Graphic Novels RULE! I’m only half-joking when I tell people that if I had my way I wouldn’t read anything else. Have just finished Persepolis 2:The Story of a Return by Marjane Satrapi; it’s the sequel to her Persepolis: The Story of a Childhood, which I’d read only a couple of weeks ago. The first book is the story of Marjane’s childhood and adolescence as a young Iranian in the shadow of the 1979 revolution; the second deals with her stay in Austria, where her parents sent her at the age of 14, her return to her home country and difficulties in adjusting to a very different cultural milieu.
Persepolis has been influenced (as have so many modern graphic novels) by Art Spiegelman’s Pulitzer Prize-winning masterpiece Maus. I don’t have much time for a detailed blog now so here’s a piece I wrote for the books section of my newspaper’s lifestyle magazine recently:
The Holocaust, in a comic book
Jai Arjun Singh
In 1992 something atypical happened in the literary award universe. The Pulitzer Prize committee gave a special citation to a novel that could roughly be classifed as a comic book -- a category not generally beloved of crusty high-lit juries. But then Maus was no ordinary comic. Art Spiegelman’s attempt to understand the life of his father Vladek, a concentration camp survivor, is a work of uncommon intelligence, perspicuity and depth. And it helped bring the underappreciated genre of the graphic novel into the mainstream.
To understand what Spiegelman was up against in terms of gaining acceptance for his work, one needs to understand the reactions provoked by Holocaust art in many quarters. Several critics, like George Steiner, believe that the only way to deal with the Holocaust is by not depicting it at all. "In the face of certain realities," said Steiner, "art becomes trivial and insignificant." This view is understandable to an extent -- the chillingly systematic extermination of Jews in Nazi Germany is a subject so sensitive, the fear that it might be trivialised is a natural one. Imagine, in this context, the horrified reactions to the idea of a comic book version!
But Spiegelman sidesteps the exclusivist approach and tries, instead, to present the events for the ordinary reader, who wants to at least attempt to understand. When Vladek explains how the "fat from burning bodies was scooped out and poured again so everyone could burn better", the next panel shows Art holding his head and saying "Jesus!" Steiner and others would have considered this a grossly inadequate reaction to an inestimable horror; but then, it’s exactly how most of us would react on being told the story.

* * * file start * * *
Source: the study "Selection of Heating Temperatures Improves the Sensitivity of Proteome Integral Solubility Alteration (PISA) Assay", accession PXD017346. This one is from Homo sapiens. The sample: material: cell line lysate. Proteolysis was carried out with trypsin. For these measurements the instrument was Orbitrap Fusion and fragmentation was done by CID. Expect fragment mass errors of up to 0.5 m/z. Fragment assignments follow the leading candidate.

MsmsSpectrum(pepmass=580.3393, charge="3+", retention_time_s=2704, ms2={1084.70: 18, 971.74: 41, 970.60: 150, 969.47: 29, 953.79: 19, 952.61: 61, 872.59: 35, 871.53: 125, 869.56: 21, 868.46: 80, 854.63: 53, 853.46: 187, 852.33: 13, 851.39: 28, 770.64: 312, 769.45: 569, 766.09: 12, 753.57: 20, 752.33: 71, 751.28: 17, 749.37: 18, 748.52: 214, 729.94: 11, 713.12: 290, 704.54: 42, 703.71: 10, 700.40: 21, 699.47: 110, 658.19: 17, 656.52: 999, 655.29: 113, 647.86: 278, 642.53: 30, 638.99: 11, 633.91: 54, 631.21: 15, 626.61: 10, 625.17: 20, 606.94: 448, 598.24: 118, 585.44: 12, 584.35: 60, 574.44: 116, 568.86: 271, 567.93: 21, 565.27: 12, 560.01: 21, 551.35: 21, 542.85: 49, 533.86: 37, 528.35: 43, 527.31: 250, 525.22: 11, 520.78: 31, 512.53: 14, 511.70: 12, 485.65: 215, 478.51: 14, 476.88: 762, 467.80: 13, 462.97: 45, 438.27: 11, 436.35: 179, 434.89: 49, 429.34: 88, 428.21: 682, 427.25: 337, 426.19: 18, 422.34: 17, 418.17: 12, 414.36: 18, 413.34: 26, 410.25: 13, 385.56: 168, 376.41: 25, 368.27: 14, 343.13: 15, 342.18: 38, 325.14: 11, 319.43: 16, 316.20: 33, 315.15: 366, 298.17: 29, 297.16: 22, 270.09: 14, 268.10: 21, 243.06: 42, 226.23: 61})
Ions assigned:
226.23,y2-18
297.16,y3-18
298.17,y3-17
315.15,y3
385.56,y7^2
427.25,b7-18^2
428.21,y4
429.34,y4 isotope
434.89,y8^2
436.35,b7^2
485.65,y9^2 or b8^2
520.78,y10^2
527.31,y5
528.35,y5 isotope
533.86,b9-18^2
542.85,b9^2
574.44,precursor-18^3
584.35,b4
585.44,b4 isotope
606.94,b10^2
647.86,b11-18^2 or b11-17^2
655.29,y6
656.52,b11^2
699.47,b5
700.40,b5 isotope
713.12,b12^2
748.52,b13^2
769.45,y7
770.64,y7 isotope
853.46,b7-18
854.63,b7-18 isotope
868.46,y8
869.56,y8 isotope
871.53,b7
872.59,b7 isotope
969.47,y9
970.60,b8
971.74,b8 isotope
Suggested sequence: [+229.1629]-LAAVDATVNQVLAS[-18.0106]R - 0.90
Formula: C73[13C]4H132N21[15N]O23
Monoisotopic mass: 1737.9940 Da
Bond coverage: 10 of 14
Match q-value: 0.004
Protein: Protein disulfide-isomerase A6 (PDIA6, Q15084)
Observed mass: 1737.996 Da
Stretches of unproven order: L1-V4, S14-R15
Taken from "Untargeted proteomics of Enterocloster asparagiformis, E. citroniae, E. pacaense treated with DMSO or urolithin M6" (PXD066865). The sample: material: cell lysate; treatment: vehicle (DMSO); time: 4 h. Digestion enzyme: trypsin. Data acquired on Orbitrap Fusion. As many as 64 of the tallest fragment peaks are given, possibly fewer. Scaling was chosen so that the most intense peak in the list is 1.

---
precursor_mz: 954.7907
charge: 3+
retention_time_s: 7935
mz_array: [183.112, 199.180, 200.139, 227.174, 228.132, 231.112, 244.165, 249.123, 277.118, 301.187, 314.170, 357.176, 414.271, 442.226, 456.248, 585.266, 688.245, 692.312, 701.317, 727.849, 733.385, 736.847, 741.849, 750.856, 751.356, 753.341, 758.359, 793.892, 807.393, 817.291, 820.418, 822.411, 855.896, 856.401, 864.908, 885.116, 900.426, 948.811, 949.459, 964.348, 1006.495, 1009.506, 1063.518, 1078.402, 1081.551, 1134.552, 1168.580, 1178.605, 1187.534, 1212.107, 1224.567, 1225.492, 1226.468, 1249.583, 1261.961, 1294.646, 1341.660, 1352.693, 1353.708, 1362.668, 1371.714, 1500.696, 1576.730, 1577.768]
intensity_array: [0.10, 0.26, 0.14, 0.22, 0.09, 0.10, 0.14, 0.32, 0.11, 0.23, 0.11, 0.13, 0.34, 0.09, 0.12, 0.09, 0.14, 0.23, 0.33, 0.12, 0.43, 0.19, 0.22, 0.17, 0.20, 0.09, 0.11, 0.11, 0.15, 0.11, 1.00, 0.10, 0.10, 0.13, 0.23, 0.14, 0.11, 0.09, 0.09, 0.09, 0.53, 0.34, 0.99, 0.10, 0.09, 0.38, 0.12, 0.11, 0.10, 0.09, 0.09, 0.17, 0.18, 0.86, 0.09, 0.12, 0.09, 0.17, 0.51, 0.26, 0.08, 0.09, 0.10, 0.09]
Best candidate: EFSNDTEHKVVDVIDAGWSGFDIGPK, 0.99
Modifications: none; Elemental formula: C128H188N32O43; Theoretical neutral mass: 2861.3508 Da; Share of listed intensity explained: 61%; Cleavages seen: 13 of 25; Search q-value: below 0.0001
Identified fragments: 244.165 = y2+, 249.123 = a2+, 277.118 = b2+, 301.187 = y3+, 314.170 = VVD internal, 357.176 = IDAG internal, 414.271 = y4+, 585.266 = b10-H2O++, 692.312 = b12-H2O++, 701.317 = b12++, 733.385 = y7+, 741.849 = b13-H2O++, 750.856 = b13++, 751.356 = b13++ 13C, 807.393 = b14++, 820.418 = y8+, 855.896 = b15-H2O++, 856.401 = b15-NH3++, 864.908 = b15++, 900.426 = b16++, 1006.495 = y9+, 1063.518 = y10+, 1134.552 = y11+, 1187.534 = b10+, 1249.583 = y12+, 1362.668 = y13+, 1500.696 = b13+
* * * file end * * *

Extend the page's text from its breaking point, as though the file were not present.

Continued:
The use of a "non-realistic" medium like the comic book creates the necessary buffer between the reader and the subject matter, as does Art’s chief creative device: he depicts the Jews (including himself and his father) as mice, the Nazis as cats and the Poles as pigs. And there’s method behind the innovation: Hitler refused to acknowledge the Jews as "humans", and a Nazi manifesto denounced Mickey Mouse as a "filth-covered vermin" -- which is pretty much how they regarded Jews as well.
Maus moves between two time periods. The present is sometime in the 1970s, which is when young Art, notepad and tape recorder in hand, visits his cantankerous old father -- now remarried, after the suicide of Art’s mother a few years earlier. Over the course of several meetings, we get Vladek’s story from his youth in the early 1930s, through the first signs of anti-Semiticism revealing its darkest shades, and finally to the horrors of Auschwitz.
Some passages are difficult if you’re seeking a straightforward morality tale. Spiegelman’s drawings might be simple (albeit deceptively so) but there’s nothing simplistic about his treatment of the story. In the panel depicting speculations on why Art’s mother killed herself, "Menopausal tension" shares space with "Hitler did it!" And Art unsparingly depicts his aged father showing the same contempt for a black American hitchhiker that the Nazis had for the Jews. (Vladek justifies his prejudice by saying "It’s not even to compare the ‘Shvartsers’ and the Jews!") Intolerance knows no barriers; it infests even those who have been on the receiving end of the worst of it.
"I just wanted to portray my father accurately," says a confused Art at one point in the book. One of the many remarkable things about Maus is how it manages simultaneously to be a moving record of the greatest tragedy of the last century, and a son’s very personal tribute to his father.